Secondary glaucoma is also known as neovascular glaucoma. With this complication, fragile new blood vessels in the eye may form a new network directly on the iris, blocking the outflow of fluid from the eye. This condition results in elevated pressure of the fluids within the eye and can cause optic nerve atrophy and loss of the full visual field. Treatment involves the application of a laser to the leaking areas. Standard glaucoma treatment with drops or diuretics may also be recommended to lower intraocular pressure.
The abnormal blood vessels that grow in proliferative diabetic retinopathy are often accompanied by hemorrhage and scar tissue formation. This scarring can cause wrinkling of the retina and even separation from the wall of the globe. This is known as retinal detachment. Wrinkling of the retina can result in visual distortion whereas retinal detachment can cause severe vision loss depending on where the separation has occurred.
With diabetes, you may notice no changes in your vision at first. However, uncontrolled diabetes can gradually get worse over the years and threaten your good vision.
Diabetic retinopathy often has no early warning signs. At some point, though, you may develop macular edema, which can blur vision, making it hard to do things like reading and driving. In some cases, your vision will get better or worse during the day.
As new blood vessels form at the back of the eye, they can bleed (hemorrhage) and blur vision. The first time this happens it may not be very severe. In most cases, it will leave just a few specks of blood, or spots, floating in your vision. They often go away after a few hours.
However, gradually these spots are followed within a few days or weeks by a much greater leakage of blood. The blood will blur your vision.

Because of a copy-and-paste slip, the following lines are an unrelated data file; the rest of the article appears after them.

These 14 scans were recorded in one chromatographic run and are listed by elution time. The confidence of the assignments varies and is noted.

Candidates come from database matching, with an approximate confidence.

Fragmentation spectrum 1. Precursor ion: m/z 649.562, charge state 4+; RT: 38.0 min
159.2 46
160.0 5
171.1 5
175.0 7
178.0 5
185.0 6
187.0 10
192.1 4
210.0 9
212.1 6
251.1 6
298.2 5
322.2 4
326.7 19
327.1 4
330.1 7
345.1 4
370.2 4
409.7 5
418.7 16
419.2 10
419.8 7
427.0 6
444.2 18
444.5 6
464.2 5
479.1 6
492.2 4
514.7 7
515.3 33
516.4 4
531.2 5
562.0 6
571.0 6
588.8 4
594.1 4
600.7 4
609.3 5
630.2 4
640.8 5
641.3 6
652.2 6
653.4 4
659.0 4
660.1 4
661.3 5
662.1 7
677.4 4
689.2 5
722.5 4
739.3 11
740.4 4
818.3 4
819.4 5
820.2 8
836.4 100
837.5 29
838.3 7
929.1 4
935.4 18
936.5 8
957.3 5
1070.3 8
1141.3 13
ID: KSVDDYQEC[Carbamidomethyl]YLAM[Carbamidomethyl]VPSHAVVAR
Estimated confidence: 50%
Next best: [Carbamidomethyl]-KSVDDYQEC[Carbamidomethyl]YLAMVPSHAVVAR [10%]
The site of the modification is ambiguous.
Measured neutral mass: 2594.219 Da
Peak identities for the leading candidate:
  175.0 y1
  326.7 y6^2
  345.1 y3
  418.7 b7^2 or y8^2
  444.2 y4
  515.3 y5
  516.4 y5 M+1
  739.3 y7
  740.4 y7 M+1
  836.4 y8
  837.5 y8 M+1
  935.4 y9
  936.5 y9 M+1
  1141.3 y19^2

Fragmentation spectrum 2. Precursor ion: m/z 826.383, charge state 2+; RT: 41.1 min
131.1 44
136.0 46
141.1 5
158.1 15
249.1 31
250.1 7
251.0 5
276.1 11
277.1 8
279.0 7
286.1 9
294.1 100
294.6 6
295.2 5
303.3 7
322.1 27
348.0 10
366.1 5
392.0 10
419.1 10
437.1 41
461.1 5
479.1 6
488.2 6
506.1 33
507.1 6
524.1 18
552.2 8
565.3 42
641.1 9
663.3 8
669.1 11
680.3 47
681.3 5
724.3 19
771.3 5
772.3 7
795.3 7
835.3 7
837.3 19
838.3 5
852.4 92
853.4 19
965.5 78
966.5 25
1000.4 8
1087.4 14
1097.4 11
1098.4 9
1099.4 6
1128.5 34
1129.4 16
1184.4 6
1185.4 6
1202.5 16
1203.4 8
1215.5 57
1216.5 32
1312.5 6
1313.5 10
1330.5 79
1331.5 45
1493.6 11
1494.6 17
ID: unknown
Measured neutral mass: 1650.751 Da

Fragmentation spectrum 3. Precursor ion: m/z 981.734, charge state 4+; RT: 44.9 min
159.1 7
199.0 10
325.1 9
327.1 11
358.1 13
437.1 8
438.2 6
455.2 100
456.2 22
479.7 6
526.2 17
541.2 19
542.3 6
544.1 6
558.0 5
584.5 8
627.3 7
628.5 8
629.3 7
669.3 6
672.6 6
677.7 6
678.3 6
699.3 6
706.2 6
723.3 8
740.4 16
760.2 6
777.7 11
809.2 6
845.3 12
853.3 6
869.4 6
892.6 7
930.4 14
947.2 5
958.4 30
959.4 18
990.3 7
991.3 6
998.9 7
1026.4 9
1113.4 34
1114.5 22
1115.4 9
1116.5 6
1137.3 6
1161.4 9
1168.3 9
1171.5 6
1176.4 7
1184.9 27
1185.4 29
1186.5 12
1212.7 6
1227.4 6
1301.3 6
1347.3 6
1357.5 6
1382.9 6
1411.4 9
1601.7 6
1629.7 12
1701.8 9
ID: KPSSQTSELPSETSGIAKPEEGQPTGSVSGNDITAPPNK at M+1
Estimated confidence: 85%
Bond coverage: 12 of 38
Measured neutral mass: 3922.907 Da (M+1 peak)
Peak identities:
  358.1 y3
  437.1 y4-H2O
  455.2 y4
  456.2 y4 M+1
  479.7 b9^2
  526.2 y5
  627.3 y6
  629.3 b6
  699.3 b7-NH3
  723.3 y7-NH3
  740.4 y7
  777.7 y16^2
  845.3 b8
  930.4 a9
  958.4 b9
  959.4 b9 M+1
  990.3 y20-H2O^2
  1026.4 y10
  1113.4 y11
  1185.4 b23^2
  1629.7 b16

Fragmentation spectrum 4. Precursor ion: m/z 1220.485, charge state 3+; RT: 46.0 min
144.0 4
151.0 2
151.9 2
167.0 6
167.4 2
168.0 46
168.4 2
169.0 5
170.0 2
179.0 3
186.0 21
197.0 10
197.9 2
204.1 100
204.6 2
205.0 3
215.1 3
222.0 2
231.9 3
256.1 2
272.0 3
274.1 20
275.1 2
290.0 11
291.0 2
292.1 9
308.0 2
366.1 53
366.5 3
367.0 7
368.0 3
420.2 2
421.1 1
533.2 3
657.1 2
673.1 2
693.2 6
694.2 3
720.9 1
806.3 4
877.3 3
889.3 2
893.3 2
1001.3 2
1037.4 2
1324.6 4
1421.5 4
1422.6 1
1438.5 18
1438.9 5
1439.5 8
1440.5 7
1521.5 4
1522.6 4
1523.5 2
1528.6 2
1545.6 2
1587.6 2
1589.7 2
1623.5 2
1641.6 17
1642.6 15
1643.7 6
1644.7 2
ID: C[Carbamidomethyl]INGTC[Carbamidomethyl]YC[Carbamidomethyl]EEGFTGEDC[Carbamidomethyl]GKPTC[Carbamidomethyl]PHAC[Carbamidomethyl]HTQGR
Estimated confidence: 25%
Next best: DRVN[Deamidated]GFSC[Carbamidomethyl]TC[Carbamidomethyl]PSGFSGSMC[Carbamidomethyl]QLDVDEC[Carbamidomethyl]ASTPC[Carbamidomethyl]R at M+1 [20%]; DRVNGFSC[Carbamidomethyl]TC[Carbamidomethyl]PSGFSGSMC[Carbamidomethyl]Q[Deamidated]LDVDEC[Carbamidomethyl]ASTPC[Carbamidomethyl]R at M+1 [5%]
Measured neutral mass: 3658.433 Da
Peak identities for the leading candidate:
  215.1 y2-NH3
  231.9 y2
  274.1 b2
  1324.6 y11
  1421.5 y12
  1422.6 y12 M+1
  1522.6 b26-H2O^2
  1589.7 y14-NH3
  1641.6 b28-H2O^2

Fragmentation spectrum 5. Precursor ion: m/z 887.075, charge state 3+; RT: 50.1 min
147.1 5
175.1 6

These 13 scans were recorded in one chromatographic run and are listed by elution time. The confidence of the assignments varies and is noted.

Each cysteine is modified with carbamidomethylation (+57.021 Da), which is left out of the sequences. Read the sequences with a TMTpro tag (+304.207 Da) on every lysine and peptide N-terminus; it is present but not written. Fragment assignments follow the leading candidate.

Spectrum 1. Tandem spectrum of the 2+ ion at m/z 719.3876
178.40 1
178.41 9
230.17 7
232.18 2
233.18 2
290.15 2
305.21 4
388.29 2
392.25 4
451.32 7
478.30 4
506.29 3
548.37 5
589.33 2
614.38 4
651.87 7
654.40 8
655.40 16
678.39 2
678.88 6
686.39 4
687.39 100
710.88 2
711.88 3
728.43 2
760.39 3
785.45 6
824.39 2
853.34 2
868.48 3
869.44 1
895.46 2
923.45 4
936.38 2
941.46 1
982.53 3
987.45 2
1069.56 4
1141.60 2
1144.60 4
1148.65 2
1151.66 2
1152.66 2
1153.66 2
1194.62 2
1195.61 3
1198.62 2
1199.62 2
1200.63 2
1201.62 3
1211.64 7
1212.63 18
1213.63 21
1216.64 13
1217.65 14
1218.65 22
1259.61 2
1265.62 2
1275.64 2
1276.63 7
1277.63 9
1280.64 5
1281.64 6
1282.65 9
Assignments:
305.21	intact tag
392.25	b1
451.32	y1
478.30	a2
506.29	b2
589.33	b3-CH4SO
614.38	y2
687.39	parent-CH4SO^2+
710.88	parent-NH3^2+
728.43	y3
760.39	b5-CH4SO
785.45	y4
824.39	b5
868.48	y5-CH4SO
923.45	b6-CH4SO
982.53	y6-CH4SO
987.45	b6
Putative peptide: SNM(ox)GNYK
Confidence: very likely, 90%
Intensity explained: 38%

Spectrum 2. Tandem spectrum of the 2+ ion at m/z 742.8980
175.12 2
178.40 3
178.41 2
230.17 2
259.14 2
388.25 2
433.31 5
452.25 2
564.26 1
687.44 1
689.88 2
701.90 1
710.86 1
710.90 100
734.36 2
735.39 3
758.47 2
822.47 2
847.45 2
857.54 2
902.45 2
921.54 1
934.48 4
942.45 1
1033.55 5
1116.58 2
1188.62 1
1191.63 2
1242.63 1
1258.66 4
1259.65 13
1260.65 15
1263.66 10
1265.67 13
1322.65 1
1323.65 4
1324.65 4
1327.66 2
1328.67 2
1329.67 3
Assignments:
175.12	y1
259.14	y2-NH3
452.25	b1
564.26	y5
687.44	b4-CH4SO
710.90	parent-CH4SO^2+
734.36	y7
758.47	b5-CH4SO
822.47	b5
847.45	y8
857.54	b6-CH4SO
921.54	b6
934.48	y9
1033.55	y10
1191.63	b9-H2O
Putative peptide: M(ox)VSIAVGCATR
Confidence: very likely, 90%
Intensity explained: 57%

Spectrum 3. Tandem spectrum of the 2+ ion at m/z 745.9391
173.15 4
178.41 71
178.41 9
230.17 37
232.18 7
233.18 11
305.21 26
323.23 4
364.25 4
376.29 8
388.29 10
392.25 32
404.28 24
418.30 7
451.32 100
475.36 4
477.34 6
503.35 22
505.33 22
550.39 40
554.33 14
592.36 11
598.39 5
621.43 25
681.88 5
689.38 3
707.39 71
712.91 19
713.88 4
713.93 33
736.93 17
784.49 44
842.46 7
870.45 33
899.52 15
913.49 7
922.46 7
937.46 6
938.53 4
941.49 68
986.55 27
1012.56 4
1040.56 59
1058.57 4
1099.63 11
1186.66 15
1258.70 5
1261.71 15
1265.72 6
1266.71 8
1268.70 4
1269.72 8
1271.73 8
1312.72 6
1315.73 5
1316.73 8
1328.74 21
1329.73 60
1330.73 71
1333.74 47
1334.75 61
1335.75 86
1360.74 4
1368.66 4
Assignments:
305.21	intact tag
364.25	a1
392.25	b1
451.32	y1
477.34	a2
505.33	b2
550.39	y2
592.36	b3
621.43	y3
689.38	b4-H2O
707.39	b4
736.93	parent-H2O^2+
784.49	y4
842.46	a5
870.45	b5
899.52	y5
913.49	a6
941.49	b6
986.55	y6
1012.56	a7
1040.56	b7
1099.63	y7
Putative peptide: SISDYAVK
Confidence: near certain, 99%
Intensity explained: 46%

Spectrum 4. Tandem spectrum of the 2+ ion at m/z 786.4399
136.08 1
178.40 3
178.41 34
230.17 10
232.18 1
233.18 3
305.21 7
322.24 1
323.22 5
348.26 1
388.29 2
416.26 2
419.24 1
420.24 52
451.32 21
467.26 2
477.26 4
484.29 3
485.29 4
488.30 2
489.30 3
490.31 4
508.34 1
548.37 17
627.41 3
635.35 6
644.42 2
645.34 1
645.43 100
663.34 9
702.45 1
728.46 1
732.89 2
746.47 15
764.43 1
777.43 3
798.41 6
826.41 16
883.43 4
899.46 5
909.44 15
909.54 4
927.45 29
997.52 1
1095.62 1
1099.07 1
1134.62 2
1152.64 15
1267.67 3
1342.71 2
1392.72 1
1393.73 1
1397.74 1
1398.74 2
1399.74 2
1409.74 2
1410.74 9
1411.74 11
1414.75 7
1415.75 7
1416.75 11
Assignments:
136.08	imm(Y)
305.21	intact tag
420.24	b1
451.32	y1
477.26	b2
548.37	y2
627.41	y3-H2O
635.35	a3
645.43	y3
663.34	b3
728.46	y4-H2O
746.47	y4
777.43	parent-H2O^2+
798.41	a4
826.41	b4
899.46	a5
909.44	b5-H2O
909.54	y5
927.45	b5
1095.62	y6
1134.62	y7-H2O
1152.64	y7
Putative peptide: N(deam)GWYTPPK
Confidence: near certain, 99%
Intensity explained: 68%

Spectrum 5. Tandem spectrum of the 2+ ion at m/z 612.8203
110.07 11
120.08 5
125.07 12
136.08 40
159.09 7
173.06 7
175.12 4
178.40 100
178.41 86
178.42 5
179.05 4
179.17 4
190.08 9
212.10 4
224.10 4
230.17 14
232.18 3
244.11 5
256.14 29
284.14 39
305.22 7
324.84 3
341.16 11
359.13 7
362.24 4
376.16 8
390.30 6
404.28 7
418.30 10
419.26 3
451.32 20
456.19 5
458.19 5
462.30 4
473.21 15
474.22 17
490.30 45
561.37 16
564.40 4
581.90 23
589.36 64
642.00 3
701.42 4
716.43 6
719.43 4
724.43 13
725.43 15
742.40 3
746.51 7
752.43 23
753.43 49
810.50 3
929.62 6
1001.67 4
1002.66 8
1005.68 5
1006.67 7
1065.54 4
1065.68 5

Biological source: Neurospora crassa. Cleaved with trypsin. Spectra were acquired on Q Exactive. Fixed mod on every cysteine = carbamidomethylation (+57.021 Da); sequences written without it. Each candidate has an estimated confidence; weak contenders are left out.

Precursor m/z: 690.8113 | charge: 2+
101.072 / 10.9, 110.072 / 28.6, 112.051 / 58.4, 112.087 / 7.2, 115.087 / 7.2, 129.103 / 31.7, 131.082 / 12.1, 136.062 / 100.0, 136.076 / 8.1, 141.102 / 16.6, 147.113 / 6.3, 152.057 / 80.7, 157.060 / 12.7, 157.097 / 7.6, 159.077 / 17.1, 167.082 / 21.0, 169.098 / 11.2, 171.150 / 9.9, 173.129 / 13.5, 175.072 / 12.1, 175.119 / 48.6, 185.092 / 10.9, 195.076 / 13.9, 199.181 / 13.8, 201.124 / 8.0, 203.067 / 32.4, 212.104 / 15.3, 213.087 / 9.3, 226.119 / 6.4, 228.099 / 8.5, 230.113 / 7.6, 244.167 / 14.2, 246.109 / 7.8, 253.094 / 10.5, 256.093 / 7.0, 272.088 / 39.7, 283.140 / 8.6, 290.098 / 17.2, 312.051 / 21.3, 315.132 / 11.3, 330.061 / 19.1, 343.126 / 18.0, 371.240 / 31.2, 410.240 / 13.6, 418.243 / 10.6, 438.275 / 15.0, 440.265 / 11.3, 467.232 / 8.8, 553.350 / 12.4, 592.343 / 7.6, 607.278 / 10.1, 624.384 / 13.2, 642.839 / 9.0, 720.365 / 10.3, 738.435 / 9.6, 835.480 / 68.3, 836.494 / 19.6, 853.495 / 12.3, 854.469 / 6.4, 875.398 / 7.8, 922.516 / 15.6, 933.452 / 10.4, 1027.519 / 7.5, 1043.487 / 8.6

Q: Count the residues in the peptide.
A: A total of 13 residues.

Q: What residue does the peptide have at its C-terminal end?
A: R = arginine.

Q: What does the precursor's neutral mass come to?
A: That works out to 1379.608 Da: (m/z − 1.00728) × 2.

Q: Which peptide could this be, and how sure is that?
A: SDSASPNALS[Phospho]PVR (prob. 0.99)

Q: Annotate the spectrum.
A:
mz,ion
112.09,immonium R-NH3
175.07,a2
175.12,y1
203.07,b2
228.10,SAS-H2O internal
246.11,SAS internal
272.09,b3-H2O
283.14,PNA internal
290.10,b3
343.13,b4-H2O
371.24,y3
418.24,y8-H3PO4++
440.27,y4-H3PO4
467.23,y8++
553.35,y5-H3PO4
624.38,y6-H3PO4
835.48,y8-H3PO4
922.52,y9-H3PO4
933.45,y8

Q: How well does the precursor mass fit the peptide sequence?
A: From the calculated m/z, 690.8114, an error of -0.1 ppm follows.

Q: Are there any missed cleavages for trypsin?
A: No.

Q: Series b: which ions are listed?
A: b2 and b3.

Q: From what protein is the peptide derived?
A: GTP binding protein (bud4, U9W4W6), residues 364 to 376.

In a vitreous hemorrhage, a person will only be able to tell light from dark in that eye. It may take the blood anywhere from a few days to months -- or even years -- to clear from the inside of your eye. In some cases, the blood will not clear spontaneously and must be surgically removed by vitrectomy.
All people with diabetes are at risk for diabetic retinopathy -- those with type I diabetes (juvenile-onset) and those with type II diabetes (adult-onset). Diabetic Retinopathy affects half of all Americans diagnosed with diabetes.
During pregnancy, diabetic retinopathy may also be a problem for women with diabetes. It is recommended that all pregnant women with diabetes have dilated eye examinations each trimester to protect their vision.
The National Eye Institute urges all people with diabetes to have an eye examination through dilated pupils at least once a year, more often if you have more serious retinopathy.
A recent study, the Diabetes Control and Complications Trial (DCCT), showed that better control of blood sugar levels slows the onset and progression of retinopathy and lessens the need for laser surgery for severe retinopathy.
The study found that the group that tried to keep their blood sugar levels as close to normal as possible, had much less eye, kidney, and nerve disease. This level of blood sugar control may not be best for everyone, including some elderly patients, children under 13, or people with heart disease, so ask your doctor if this program is right for you.
There are two treatments for diabetic retinopathy. They are very effective in reducing vision loss from this disease. In fact, even people with advanced retinopathy have a 90 percent chance of keeping their vision when they get treatment before the retina is severely damaged.
These two treatments are laser surgery and vitrectomy. It is important to note that although these treatments are very successful, they do not cure diabetic retinopathy.